Saturday to Thursday (5 – 10 Oct)
The cool, windy conditions continued for the rest of Saturday and most of Sunday. At the point of departure, we went up on the sun deck to look at Cape Town as the boat manoeuvred her way out of the harbour leaving behind Table Mountain, still shrouded in cloud as if covered with a shaggy sheepskin. Dark grey storm clouds to the north provided an atmospheric backdrop to the sunlit metal skeletons of the port machinery, further enhanced by a broad short segment of a rainbow that suddenly appeared.
I showed Alan the library in the main lounge where we found a few novels and some non-fiction to keep us occupied throughout the voyage. It was good to find a book on seabirds that, in the absence of any RSPB members on board, would help me to identify some of the birds following the ship using my new binoculars (our previous pair having received disdainful appraisal from a fellow passenger on my first RMS journey as being too small to be of any use). How exciting to be able to spot, fairly confidently, wandering and yellow nosed albatrosses, cape petrels and Wilson’s storm petrels amongst other species I was not so sure about. I still missed the RSPB expertise though.
Our dinner table companions were all ‘Saints’ returning home after a brief spell away mostly due to medical reasons. One man, however, had just returned from visiting friends in Italy, who had befriended him on their first visit to St Helena the previous year. They had invited him to go and stay with them. It was interesting to hear about his impressions of Italy – all from the viewpoint of someone who had not travelled to Europe before.
The initial considerable swell of the ocean soon settled to a more balmy slight sway. The days passed by in the usual RMS St Helena routine of breakfast at 8, beef tea at 10, lunch at 12, afternoon tea (including sandwiches and cakes!) at 4 and dinner at 6.45; as well as the other distractions provided by the crew and advertised in the daily Ocean Mail such as Beetle drive, Scrabble tournament, Charades etc etc. Books were read, birds were watched, Canasta was played (we discovered that Lewis and Lauren are keen card players and happy to rediscover the rules of Canasta over several afternoons during Jack’s naptime) and too much food was eaten. At the Captain’s cocktail party I met the ship’s doctor and later visited him in his upgraded hospital quarters to see the changes in the facilities since 2011. The other significant meeting, thanks to cocktails with the captain, was with Michael the 3rd Officer. His Scottish accent prompted questions about his origins. He’s an old Watsonion who lived, until four years ago, in a flat above Toys Galore on Morningside Road just round the corner from Tim, AnnaLauren and Evangeline. Now he has a flat in Leith near the waterfront though he is at sea for six months of the year.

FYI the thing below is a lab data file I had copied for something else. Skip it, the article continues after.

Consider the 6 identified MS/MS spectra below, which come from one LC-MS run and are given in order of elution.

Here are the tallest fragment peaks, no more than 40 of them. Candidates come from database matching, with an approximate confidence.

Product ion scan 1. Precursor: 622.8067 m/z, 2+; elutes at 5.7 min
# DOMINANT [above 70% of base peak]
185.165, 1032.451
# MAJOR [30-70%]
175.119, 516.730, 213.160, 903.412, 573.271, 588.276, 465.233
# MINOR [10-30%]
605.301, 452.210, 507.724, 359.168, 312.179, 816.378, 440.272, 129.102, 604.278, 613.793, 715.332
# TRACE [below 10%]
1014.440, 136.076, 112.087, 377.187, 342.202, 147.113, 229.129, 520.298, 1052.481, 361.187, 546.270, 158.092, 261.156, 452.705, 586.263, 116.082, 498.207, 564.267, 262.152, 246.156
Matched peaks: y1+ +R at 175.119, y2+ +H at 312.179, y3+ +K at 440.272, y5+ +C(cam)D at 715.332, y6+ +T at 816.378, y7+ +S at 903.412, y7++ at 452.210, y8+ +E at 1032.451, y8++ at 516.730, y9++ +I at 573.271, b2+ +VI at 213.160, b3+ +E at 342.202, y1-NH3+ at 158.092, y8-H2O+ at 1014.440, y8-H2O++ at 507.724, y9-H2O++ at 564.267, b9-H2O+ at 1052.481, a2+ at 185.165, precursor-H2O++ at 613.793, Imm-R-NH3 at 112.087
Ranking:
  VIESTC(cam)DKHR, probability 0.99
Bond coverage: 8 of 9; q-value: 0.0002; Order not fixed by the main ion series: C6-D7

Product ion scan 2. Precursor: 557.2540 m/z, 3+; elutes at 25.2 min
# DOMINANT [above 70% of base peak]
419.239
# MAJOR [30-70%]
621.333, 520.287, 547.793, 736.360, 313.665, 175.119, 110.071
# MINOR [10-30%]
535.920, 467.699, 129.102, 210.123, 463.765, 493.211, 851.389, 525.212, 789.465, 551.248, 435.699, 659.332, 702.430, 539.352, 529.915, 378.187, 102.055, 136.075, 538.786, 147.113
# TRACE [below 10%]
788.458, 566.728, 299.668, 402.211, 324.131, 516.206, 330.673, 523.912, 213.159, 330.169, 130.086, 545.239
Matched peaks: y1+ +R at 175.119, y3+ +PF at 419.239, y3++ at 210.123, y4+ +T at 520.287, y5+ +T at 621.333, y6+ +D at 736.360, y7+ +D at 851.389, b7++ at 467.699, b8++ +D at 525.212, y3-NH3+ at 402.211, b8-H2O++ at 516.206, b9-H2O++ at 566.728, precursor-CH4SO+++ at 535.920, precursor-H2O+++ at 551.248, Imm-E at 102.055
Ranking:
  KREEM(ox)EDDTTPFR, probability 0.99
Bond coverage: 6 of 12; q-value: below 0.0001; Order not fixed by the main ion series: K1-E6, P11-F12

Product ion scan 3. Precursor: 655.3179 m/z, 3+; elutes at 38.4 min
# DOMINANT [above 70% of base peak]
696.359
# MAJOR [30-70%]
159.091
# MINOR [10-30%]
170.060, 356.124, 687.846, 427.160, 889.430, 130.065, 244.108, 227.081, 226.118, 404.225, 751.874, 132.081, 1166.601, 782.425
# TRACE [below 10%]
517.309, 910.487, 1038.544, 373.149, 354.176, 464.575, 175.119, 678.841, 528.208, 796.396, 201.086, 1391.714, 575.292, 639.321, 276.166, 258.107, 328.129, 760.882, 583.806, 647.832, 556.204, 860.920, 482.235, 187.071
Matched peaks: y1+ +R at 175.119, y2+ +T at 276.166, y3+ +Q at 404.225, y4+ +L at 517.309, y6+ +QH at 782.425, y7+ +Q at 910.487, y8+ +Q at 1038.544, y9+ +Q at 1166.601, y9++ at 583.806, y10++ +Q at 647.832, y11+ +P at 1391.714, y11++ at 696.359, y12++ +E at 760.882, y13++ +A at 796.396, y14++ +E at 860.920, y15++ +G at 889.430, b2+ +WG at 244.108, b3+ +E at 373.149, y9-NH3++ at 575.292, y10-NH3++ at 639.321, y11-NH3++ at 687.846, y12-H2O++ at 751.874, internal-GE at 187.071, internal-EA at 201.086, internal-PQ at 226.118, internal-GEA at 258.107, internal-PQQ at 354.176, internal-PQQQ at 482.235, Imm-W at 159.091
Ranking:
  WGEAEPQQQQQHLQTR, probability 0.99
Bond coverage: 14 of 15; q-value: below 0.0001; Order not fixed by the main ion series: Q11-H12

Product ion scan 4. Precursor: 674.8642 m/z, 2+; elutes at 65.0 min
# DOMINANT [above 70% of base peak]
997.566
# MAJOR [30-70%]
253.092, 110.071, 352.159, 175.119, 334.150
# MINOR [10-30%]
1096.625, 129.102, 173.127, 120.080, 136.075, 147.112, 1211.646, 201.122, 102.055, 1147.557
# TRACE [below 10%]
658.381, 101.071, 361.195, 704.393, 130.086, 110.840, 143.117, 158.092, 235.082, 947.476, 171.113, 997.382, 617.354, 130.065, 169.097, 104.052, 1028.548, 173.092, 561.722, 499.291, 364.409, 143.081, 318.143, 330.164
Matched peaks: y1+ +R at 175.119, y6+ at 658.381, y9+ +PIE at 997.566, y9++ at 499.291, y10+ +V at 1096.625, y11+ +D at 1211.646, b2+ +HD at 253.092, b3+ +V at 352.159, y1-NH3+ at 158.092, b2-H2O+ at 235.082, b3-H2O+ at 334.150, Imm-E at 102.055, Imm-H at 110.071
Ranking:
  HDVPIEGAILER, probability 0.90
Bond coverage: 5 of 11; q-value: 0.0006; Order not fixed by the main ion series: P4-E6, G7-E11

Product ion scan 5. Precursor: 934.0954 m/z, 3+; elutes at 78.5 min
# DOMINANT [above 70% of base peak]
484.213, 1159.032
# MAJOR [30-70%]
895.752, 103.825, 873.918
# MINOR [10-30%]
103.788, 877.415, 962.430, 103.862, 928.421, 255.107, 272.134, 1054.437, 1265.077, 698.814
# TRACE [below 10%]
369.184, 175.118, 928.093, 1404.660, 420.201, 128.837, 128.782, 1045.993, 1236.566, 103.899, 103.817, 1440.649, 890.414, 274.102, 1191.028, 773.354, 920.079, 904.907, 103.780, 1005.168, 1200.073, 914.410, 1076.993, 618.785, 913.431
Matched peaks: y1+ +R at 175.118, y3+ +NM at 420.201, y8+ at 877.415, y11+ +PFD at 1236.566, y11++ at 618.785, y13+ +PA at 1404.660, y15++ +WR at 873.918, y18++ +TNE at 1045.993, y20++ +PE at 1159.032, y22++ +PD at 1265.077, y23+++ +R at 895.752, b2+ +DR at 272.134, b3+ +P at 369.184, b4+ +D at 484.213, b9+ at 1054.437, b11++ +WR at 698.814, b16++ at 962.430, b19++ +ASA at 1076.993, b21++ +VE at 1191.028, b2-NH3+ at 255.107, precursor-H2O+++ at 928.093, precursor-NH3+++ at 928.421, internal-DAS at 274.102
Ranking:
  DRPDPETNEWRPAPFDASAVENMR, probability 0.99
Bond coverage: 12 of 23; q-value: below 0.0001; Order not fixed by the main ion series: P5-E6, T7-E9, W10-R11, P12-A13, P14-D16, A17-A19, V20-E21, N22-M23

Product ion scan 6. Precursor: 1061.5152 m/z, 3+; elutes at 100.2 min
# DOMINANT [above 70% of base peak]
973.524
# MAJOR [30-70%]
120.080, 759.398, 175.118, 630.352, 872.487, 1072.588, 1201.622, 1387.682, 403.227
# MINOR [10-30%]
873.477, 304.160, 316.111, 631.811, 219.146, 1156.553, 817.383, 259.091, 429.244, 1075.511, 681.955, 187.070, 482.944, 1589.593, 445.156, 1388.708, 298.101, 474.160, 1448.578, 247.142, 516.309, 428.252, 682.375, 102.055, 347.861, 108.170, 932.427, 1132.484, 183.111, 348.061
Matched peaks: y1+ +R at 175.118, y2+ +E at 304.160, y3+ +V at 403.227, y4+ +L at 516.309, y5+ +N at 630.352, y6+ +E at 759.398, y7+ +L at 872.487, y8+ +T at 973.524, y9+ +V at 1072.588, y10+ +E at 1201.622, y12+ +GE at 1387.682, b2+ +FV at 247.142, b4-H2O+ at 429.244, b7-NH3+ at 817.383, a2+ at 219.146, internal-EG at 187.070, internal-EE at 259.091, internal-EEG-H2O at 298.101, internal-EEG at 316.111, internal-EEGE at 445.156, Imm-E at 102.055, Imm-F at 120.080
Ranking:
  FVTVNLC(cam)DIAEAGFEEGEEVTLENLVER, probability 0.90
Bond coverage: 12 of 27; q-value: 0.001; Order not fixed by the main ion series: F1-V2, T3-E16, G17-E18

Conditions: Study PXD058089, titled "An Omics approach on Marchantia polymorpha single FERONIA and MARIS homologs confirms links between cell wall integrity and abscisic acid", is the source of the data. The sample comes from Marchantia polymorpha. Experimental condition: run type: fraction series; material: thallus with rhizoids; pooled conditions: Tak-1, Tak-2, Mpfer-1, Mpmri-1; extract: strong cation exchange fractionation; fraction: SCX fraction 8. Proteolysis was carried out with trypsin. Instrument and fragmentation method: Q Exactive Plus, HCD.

Although we didn’t participate in much of the communal activities on offer, apart from the Sunday service, we did join a quiz team along with Lewis, Lauren, Josie and Rob plus a few others. Unfortunately we only managed to make one of the three rounds as I started to succumb to a vicious flu-like virus. On the flight, I’d had a problem with a continuous ache in both knees which I could not shift. I put it down to immobility but even stretching and walking did little to help. This settled on arrival but by Monday morning I had general and shifting muscle pain in my back, neck, hips and shoulders as well as a slight dry cough. I became pretty poorly with fever, headaches, cough and cold symptoms and ongoing myalgia which lasted throughout the voyage. Just what I didn’t need! Thankfully, Alan is remaining well at the time of writing.
Shortly before we got to Jamestown, there was a total electrical failure on the ship. I was alone in the cabin as Alan was on deck looking at St Helena. The immediate effect of losing the power was that both stabilisers stopped working and the boat started to roll pronouncedly from side to side. It was a striking practical demonstrating of the difference stabilisers make to a ship’s movements, given that there was almost no swell on the ocean at that time. I hope it doesn’t happen again on the journey back to Capetown as I suddenly realised that I am not really a good sailor! It was such a relief when the situation reverted to normal within 15 minutes and the roll stopped.